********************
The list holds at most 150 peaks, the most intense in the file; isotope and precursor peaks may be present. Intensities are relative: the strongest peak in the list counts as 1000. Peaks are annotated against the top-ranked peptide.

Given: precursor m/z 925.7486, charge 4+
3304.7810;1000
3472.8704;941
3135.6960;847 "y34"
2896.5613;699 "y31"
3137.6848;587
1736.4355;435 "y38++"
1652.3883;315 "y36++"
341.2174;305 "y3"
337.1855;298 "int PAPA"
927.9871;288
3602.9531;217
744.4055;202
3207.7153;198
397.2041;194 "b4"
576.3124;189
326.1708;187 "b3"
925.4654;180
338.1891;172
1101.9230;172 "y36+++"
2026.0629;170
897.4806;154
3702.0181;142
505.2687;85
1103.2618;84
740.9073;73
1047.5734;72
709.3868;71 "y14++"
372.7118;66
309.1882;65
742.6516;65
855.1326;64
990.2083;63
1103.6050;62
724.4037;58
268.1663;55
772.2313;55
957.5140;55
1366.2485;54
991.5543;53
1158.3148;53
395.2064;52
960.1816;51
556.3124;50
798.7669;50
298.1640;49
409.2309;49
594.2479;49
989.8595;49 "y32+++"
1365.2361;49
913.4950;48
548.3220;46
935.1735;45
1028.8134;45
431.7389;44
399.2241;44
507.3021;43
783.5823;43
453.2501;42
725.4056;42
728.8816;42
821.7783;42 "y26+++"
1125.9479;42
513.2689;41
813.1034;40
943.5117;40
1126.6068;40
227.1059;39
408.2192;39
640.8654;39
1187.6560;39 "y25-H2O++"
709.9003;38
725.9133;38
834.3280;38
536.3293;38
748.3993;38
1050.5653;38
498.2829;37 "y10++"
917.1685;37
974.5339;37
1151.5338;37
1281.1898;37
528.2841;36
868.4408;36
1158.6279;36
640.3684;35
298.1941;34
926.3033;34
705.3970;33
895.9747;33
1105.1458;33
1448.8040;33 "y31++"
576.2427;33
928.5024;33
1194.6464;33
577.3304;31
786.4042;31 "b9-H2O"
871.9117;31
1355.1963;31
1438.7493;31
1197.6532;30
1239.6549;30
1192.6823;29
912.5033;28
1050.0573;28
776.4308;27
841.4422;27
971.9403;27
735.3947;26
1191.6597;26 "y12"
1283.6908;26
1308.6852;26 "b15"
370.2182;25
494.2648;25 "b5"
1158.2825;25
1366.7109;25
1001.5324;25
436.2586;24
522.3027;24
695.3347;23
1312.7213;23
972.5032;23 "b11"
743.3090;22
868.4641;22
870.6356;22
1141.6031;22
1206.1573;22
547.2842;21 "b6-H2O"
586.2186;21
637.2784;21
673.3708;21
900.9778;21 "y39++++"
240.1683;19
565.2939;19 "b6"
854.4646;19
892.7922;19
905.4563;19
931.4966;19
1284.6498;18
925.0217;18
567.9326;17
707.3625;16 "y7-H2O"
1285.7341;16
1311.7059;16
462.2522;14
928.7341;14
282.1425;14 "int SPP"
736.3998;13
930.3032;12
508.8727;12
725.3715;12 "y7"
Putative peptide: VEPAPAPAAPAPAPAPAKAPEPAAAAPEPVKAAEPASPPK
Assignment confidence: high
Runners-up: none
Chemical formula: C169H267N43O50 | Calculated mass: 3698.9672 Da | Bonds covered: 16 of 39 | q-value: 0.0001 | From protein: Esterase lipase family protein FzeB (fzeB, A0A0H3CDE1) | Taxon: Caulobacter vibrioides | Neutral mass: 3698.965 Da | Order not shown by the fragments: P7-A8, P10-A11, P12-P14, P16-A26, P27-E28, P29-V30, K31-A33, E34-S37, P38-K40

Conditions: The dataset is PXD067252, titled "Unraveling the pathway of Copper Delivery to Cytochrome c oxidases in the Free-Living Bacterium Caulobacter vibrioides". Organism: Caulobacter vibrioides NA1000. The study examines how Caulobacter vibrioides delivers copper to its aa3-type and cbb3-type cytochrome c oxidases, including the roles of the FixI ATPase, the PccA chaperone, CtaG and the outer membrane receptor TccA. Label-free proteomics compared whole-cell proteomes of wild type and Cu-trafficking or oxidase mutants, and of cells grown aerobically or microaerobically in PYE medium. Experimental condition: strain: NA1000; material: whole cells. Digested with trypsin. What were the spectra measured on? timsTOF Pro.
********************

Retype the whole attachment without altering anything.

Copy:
The list holds at most 150 peaks, the most intense in the file; isotope and precursor peaks may be present. Intensities are relative: the strongest peak in the list counts as 1000. Peaks are annotated against the top-ranked peptide.

Given: precursor m/z 925.7486, charge 4+
3304.7810;1000
3472.8704;941
3135.6960;847 "y34"
2896.5613;699 "y31"
3137.6848;587
1736.4355;435 "y38++"
1652.3883;315 "y36++"
341.2174;305 "y3"
337.1855;298 "int PAPA"
927.9871;288
3602.9531;217
744.4055;202
3207.7153;198
397.2041;194 "b4"
576.3124;189
326.1708;187 "b3"
925.4654;180
338.1891;172
1101.9230;172 "y36+++"
2026.0629;170
897.4806;154
3702.0181;142
505.2687;85
1103.2618;84
740.9073;73
1047.5734;72
709.3868;71 "y14++"
372.7118;66
309.1882;65
742.6516;65
855.1326;64
990.2083;63
1103.6050;62
724.4037;58
268.1663;55
772.2313;55
957.5140;55
1366.2485;54
991.5543;53
1158.3148;53
395.2064;52
960.1816;51
556.3124;50
798.7669;50
298.1640;49
409.2309;49
594.2479;49
989.8595;49 "y32+++"
1365.2361;49
913.4950;48
548.3220;46
935.1735;45
1028.8134;45
431.7389;44
399.2241;44
507.3021;43
783.5823;43
453.2501;42
725.4056;42
728.8816;42
821.7783;42 "y26+++"
1125.9479;42
513.2689;41
813.1034;40
943.5117;40
1126.6068;40
227.1059;39
408.2192;39
640.8654;39
1187.6560;39 "y25-H2O++"
709.9003;38
725.9133;38
834.3280;38
536.3293;38
748.3993;38
1050.5653;38
498.2829;37 "y10++"
917.1685;37
974.5339;37
1151.5338;37
1281.1898;37
528.2841;36
868.4408;36
1158.6279;36
640.3684;35
298.1941;34
926.3033;34
705.3970;33
895.9747;33
1105.1458;33
1448.8040;33 "y31++"
576.2427;33
928.5024;33
1194.6464;33
577.3304;31
786.4042;31 "b9-H2O"
871.9117;31
1355.1963;31
1438.7493;31
1197.6532;30
1239.6549;30
1192.6823;29
912.5033;28
1050.0573;28
776.4308;27
841.4422;27
971.9403;27
735.3947;26
1191.6597;26 "y12"
1283.6908;26
1308.6852;26 "b15"
370.2182;25
494.2648;25 "b5"
1158.2825;25
1366.7109;25
1001.5324;25
436.2586;24
522.3027;24
695.3347;23
1312.7213;23
972.5032;23 "b11"
743.3090;22
868.4641;22
870.6356;22
1141.6031;22
1206.1573;22
547.2842;21 "b6-H2O"
586.2186;21
637.2784;21
673.3708;21
900.9778;21 "y39++++"
240.1683;19
565.2939;19 "b6"
854.4646;19
892.7922;19
905.4563;19
931.4966;19
1284.6498;18
925.0217;18
567.9326;17
707.3625;16 "y7-H2O"
1285.7341;16
1311.7059;16
462.2522;14
928.7341;14
282.1425;14 "int SPP"
736.3998;13
930.3032;12
508.8727;12
725.3715;12 "y7"
Putative peptide: VEPAPAPAAPAPAPAPAKAPEPAAAAPEPVKAAEPASPPK
Assignment confidence: high
Runners-up: none
Chemical formula: C169H267N43O50 | Calculated mass: 3698.9672 Da | Bonds covered: 16 of 39 | q-value: 0.0001 | From protein: Esterase lipase family protein FzeB (fzeB, A0A0H3CDE1) | Taxon: Caulobacter vibrioides | Neutral mass: 3698.965 Da | Order not shown by the fragments: P7-A8, P10-A11, P12-P14, P16-A26, P27-E28, P29-V30, K31-A33, E34-S37, P38-K40

Conditions: The dataset is PXD067252, titled "Unraveling the pathway of Copper Delivery to Cytochrome c oxidases in the Free-Living Bacterium Caulobacter vibrioides". Organism: Caulobacter vibrioides NA1000. The study examines how Caulobacter vibrioides delivers copper to its aa3-type and cbb3-type cytochrome c oxidases, including the roles of the FixI ATPase, the PccA chaperone, CtaG and the outer membrane receptor TccA. Label-free proteomics compared whole-cell proteomes of wild type and Cu-trafficking or oxidase mutants, and of cells grown aerobically or microaerobically in PYE medium. Experimental condition: strain: NA1000; material: whole cells. Digested with trypsin. What were the spectra measured on? timsTOF Pro.